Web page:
Friday, 05 April 2024 08:55

Setting calvers up for a top season

Written by  Staff Reporters
Liver biopsies will give you an accurate assessment of your animals’ mineral stores. Liver biopsies will give you an accurate assessment of your animals’ mineral stores.

Ensuring autumn calvers are receiving a balanced ration of macro and micro minerals will go a long way to setting them up for a successful season.

Animal health company Agvance says energy demands for cows’ peak as they transition from pregnancy to lactation.

“If your calvers are lacking in vital nutrients, vitamins, and minerals in the lead up to autumn calving, their health and performance for the rest of the season can be seriously affected. This can also affect the future health and performance of the calves.

“A successful autumn transition means the cow will come into lactation with better rumen performance, lowering the risk of metabolic disease and increasing the likelihood of a healthy calf.

“The transition and early lactation period for autumn calvers require a diet high in calcium, magnesium, and phosphorous, as well as trace elements. Rumen buffers are useful in stabilising rumen pH over this time.”

The cow’s digestive system must be transitioned to a level where she can digest as much good quality feed as possible during this time to in order to maintain condition, produce milk, and drive the hormones required over the coming months to become pregnant again.

Agvance’s range of mineral supplementation for autumn calving has been scientifically developed and proven to ensure your autumn calvers are getting the best macro and micro minerals for this critical period.

A lot of research has shown the key trace elements involved to be cobalt, copper, iron, manganese, selenium, and zinc. But how do these trace elements interact within the body to culminate in better reproductive performance?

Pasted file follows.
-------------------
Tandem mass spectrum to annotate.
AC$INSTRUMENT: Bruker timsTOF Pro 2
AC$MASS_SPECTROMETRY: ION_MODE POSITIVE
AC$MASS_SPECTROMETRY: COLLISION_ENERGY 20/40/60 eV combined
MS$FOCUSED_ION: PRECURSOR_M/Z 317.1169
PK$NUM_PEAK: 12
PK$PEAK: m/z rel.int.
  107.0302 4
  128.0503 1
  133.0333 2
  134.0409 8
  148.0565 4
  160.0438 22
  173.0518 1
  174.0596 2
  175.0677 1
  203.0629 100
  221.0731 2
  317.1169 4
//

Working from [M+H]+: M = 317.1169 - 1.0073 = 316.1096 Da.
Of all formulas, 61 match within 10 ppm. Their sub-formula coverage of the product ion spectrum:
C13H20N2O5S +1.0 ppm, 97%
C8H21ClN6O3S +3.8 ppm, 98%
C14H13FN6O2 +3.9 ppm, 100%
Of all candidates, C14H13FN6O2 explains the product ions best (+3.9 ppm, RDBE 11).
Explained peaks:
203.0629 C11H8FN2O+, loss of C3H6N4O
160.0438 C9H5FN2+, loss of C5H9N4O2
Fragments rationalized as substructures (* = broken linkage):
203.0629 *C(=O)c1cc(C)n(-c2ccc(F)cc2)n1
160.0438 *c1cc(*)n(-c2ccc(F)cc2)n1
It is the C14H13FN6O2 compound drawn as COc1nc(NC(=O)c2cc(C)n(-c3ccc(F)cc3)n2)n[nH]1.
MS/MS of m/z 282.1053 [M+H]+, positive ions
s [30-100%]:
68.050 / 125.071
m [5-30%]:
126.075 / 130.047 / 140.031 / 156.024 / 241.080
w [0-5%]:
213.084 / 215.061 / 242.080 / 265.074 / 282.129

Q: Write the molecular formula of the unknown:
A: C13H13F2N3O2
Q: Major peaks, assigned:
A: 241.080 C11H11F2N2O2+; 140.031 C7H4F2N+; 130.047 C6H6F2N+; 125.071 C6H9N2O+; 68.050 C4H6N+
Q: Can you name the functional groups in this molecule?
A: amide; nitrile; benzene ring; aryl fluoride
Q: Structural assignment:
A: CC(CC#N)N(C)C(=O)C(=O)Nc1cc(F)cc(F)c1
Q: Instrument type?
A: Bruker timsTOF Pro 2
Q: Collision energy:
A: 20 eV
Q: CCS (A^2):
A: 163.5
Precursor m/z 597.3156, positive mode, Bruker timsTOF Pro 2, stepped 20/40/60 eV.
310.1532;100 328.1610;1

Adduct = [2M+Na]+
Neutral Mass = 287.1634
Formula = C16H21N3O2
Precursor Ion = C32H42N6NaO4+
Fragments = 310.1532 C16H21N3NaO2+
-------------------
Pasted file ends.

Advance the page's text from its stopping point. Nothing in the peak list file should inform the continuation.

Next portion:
Cobalt aids in the cow’s ability to make vitamin B12, which in turn improves energy balance. Studies have shown that fluctuations of B12 serum around calving time can have negative effects of subsequent reproductive performance.


Copper has been shown to not only promote regular luteal activity (the second half of the cow’s cycle), but also positively impact ovum viability and early embryogenesis (the first eight weeks post-fertilisation). It’s important to note, however, that studies show copper toxicity will decrease energy production and increase the incidence of apoptosis.


Research shows iron supplementation plays a part in embryogenesis and better embryo quality, but may be ineffectual in the earlier stage of ovum development. While iron has its benefits in supplementation, the levels must be monitored to not interfere with copper, manganese, selenium, and zinc.


Manganese has been shown to increase pregnancy rates, enhance ovum development, and embryo viability, with positive impacts carrying on through early embryogenesis. On the flipside, manganese deficiency has been linked to increased incidence of silent heat, lower conception rates, increased abortion rates, lower birth weights, and a higher rate of male calves.


Selenium has been shown to have positive impacts on follicle activity and protecting against cell damage as the ovum develops.


Research shows higher levels of zinc are linked with regular luteal activity, higher pregnancy rates, higher levels of zinc have a positive impact on regular luteal activity, improved pregnancy rates, better embryo quality, and reduced time between calving and first estrus. Agvance says ensuring that your herd is receiving high-quality mineral and trace element supplementation at the correct ratio is a proven way to optimise their chances of getting in-calf and staying in-calf.

“Liver biopsies will give you an accurate assessment of your animals’ mineral stores, which your vet can perform. They’ll also be able to help you determine the right mineral supplementation programme.”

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